Short and sweet: insurers liable for bank’s cocoa product losses

7 January 2022
By Joanna Grant

ABN Amro Bank N.V. -v- Royal & Sun Alliance Insurance plc and others [2021] EWCA Civ 1789

The Court of Appeal has given insurers short shrift in their appeal against the finding of the Commercial Court that they were liable to the claimant bank, ABN Amro for losses it incurred following the collapse of two leading players in the cocoa market.

In a judgment notable for its brevity – a mere 26 pages compared to the 263-page first instance judgment – the Court of Appeal took just 5 paragraphs to set out their reasons for dismissing the appeal, finding that it simply did not ‘get off the ground’. It was, however, a sweet victory for the defendant broker, Edge, who, was successful in its appeal from the first instance decision, with an earlier finding of liability against it, arising from an estoppel by convention, being overturned.

The short first appeal

At first instance, the claimant bank, ABN Amro, succeeded in its claim for indemnity under an insurance policy placed in the marine market, relying on a clause the effect of which was to provide the equivalent of trade credit insurance. Such a clause was unusual in that marine policies typically provide an indemnity for physical loss and damage to the cargo, and not for economic loss. However, the court found the wording of the clause to be clear and to extend to the losses incurred by the bank on the sale of the cargo.

The insurers appealed this finding on the basis that the judge ought to have interpreted the clause as providing only for the measure of indemnity where there was physical loss or damage to the cargo.

The Court of Appeal disagreed, finding firstly that add-ons to standard physical loss and damage cover were common in the market and, where there were clear words, could result in wider cover; and secondly, that the wording of the clause was clear and operated to provide cover for economic loss. The wording of the clause was that of coverage, not of measure of indemnity or basis of valuation contingent on physical loss. Therefore, the bank’s losses incurred when selling the cargo, comprising various cocoa products, following the default by its cocoa market playing-customers on their credit policies, were covered by the policy.

The sweet second appeal

At first instance, the broker had been found liable to two of the defendant insurers, Ark and Advent, as a result of a finding of estoppel by convention. Ark and Advent had contended that they had been induced to write the policy following a representation that the policy being renewed was the same as the prior policy. It was, however, not in fact the same but included the clause in question providing trade credit cover. Neither Ark nor Advent read the policy and so were unaware of the inclusion of the clause. The representation that the policy was “as expiry” was found to give rise to an estoppel by convention meaning that the bank could not rely on the clause as against Ark and Advent, which in turn gave rise to a liability for the broker.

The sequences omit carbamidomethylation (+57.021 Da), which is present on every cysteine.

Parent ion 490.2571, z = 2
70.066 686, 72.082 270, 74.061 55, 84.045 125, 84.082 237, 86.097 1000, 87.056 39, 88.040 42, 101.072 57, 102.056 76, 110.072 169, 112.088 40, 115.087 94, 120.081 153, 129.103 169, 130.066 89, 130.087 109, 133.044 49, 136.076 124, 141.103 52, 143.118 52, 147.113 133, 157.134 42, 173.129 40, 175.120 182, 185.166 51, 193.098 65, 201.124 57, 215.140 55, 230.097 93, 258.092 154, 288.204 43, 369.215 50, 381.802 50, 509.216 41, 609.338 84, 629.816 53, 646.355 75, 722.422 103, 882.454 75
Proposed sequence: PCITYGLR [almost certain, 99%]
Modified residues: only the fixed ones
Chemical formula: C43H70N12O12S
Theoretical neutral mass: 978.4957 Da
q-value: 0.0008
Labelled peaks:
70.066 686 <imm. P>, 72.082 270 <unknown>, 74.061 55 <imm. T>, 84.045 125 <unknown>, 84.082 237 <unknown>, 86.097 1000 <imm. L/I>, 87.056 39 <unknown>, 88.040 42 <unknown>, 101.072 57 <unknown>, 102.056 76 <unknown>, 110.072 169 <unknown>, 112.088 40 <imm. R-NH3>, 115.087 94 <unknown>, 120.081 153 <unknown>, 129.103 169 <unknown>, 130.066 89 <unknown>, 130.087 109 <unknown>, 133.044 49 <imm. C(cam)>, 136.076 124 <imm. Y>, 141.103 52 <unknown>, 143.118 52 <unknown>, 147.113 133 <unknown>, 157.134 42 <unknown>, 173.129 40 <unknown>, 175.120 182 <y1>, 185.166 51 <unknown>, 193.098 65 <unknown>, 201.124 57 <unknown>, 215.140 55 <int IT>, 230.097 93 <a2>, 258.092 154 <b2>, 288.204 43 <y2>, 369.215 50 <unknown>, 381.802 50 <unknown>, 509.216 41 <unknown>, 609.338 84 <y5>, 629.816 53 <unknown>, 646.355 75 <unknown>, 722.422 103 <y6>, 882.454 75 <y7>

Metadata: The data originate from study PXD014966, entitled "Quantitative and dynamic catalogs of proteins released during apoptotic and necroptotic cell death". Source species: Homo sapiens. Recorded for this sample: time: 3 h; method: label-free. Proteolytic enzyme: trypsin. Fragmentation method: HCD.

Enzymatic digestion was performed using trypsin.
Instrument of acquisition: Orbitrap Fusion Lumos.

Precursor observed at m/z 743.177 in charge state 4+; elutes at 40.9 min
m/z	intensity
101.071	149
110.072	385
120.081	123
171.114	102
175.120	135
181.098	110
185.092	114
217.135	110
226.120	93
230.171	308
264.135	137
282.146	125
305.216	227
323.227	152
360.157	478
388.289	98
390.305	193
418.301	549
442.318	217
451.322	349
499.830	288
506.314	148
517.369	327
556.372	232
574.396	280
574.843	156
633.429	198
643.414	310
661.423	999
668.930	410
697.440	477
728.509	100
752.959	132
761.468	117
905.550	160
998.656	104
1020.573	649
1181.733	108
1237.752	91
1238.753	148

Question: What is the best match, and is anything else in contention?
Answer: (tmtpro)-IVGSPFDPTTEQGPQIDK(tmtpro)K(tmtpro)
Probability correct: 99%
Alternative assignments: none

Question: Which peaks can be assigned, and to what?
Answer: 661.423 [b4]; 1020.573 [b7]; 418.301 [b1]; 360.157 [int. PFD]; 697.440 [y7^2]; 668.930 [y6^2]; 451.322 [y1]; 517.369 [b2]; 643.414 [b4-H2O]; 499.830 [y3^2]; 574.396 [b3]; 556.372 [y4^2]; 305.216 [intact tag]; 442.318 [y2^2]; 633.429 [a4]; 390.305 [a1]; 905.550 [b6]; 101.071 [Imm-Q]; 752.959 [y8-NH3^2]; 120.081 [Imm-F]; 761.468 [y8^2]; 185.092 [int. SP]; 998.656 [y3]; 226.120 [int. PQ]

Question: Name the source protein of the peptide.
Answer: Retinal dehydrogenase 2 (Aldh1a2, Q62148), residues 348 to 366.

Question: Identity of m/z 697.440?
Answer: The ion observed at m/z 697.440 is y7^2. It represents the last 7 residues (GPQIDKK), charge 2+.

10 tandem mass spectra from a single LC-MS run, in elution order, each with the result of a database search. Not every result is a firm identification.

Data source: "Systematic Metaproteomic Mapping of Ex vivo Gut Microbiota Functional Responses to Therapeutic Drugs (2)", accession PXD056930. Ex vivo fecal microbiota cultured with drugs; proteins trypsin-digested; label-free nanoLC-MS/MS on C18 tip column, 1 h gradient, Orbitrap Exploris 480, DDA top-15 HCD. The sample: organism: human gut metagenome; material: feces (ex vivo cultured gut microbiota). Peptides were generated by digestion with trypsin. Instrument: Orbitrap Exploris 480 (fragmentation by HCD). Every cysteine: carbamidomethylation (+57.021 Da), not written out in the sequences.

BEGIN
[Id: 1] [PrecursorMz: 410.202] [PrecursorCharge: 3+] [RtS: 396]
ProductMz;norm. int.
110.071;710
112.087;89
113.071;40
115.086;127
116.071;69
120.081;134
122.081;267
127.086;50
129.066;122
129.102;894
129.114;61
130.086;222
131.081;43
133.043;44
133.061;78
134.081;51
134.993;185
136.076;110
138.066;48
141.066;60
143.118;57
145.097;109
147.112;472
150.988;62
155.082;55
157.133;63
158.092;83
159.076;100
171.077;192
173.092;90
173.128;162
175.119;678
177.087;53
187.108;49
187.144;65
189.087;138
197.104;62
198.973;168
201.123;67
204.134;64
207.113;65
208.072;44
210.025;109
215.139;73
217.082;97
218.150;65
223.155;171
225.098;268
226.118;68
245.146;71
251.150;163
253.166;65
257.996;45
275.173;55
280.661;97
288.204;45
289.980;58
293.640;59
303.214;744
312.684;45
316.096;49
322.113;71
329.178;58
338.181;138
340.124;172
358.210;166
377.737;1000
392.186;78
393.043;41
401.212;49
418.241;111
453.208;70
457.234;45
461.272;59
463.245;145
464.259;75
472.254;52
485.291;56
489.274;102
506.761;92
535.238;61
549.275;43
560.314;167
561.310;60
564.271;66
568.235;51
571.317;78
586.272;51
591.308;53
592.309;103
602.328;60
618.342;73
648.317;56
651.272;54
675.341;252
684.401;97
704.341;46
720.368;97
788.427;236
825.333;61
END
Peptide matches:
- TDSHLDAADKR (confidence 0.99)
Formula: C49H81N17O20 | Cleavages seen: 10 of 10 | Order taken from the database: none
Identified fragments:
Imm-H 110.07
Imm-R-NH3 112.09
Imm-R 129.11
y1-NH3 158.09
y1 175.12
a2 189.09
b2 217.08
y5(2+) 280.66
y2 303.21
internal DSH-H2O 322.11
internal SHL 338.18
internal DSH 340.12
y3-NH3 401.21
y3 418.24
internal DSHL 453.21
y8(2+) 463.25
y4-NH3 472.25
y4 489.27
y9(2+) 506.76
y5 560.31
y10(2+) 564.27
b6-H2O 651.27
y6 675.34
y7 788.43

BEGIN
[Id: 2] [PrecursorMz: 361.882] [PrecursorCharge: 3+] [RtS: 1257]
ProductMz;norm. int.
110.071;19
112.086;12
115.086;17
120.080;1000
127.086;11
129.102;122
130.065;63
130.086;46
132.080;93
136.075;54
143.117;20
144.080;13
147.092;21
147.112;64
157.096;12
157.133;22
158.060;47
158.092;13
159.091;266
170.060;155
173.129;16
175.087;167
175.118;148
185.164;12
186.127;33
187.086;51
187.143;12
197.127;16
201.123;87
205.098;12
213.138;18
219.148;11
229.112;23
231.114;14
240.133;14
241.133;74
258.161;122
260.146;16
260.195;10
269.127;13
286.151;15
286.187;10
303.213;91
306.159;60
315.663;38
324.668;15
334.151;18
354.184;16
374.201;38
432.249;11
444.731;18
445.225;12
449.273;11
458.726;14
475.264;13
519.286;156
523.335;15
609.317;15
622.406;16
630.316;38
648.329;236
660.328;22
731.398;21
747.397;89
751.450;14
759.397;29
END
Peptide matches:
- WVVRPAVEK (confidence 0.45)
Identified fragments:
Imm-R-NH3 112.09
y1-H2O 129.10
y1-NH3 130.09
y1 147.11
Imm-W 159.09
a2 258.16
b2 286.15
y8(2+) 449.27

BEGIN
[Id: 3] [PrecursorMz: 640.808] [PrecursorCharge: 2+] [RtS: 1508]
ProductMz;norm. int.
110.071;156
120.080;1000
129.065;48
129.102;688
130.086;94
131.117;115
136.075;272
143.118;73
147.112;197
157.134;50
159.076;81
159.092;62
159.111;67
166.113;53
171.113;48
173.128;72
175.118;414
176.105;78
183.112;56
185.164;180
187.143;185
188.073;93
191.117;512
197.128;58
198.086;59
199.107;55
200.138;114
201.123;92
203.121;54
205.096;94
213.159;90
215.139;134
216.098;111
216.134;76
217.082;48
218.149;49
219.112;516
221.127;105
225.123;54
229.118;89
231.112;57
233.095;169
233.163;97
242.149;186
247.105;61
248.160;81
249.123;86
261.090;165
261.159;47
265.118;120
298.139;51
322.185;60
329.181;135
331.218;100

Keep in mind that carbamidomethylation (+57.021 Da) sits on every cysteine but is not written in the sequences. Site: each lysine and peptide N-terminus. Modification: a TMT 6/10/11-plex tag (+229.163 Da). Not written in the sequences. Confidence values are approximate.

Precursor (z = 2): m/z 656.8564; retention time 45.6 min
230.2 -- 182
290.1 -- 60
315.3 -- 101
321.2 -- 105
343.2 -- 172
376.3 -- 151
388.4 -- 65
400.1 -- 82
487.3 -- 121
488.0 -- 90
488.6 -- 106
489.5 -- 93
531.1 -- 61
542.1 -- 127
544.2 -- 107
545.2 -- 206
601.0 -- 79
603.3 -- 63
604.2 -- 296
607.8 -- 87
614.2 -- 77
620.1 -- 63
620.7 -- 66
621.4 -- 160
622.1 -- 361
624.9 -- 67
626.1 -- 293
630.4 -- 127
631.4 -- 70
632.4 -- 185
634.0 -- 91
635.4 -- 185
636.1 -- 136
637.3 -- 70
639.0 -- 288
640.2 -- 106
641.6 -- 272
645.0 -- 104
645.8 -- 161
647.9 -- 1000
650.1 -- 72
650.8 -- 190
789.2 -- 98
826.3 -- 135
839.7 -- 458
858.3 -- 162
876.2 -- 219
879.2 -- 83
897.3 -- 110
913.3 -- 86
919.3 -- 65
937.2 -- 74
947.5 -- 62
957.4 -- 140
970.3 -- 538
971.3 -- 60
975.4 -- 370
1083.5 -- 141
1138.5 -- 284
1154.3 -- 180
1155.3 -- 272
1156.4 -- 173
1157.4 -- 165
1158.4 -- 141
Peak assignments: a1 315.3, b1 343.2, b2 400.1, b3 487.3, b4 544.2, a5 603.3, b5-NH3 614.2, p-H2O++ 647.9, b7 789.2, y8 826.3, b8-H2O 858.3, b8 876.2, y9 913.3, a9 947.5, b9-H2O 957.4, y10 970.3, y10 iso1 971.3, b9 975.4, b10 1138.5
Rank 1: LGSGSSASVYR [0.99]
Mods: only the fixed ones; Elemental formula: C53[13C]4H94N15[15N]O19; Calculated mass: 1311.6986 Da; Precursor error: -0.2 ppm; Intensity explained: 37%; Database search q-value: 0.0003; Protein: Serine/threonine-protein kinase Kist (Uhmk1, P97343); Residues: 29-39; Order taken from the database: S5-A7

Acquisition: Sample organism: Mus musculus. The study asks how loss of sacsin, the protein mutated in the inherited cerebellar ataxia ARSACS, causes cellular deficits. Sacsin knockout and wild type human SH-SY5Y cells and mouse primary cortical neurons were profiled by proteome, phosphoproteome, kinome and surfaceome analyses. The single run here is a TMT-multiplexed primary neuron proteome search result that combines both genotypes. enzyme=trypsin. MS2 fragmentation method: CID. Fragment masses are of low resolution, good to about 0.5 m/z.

In appealing the finding of estoppel by convention, the broker sought to argue that the terms of a non-avoidance clause in the policy, which provided that the insurers would not seek to avoid the policy or reject a claim on the grounds of non-fraudulent misrepresentation, operated to preclude them from doing so. The Court of Appeal agreed, finding that the “as expiry” representations were non-fraudulent misrepresentations and as such, pursuant to the terms of the non-avoidance clause, the insurers could not rely on them to reject the claim. The judge at first instance was found to have erroneously focused on the ‘non-avoidance’ aspect of the clause, overlooking the fact that it also prohibited the rejection of a claim.

In sum

Given what the Court of Appeal described as the “sound and comprehensive” nature of the first instance analysis on the interpretation of the clause, it is perhaps surprising that the insurers sought to appeal, and certainly no surprise that they were not successful. Equally, the first instance finding of liability on the part of the broker was regarded by many as being out of keeping with the rest of the judgment – not least since Ark and Advent were effectively being relieved of their obligations by virtue of their failure to read the terms of the policy. As such, the finding is a welcome one on both counts, making it clear that, for good or ill, parties will be bound by the terms of the contracts they enter into.

Joanna Grant is a partner at Fenchurch Law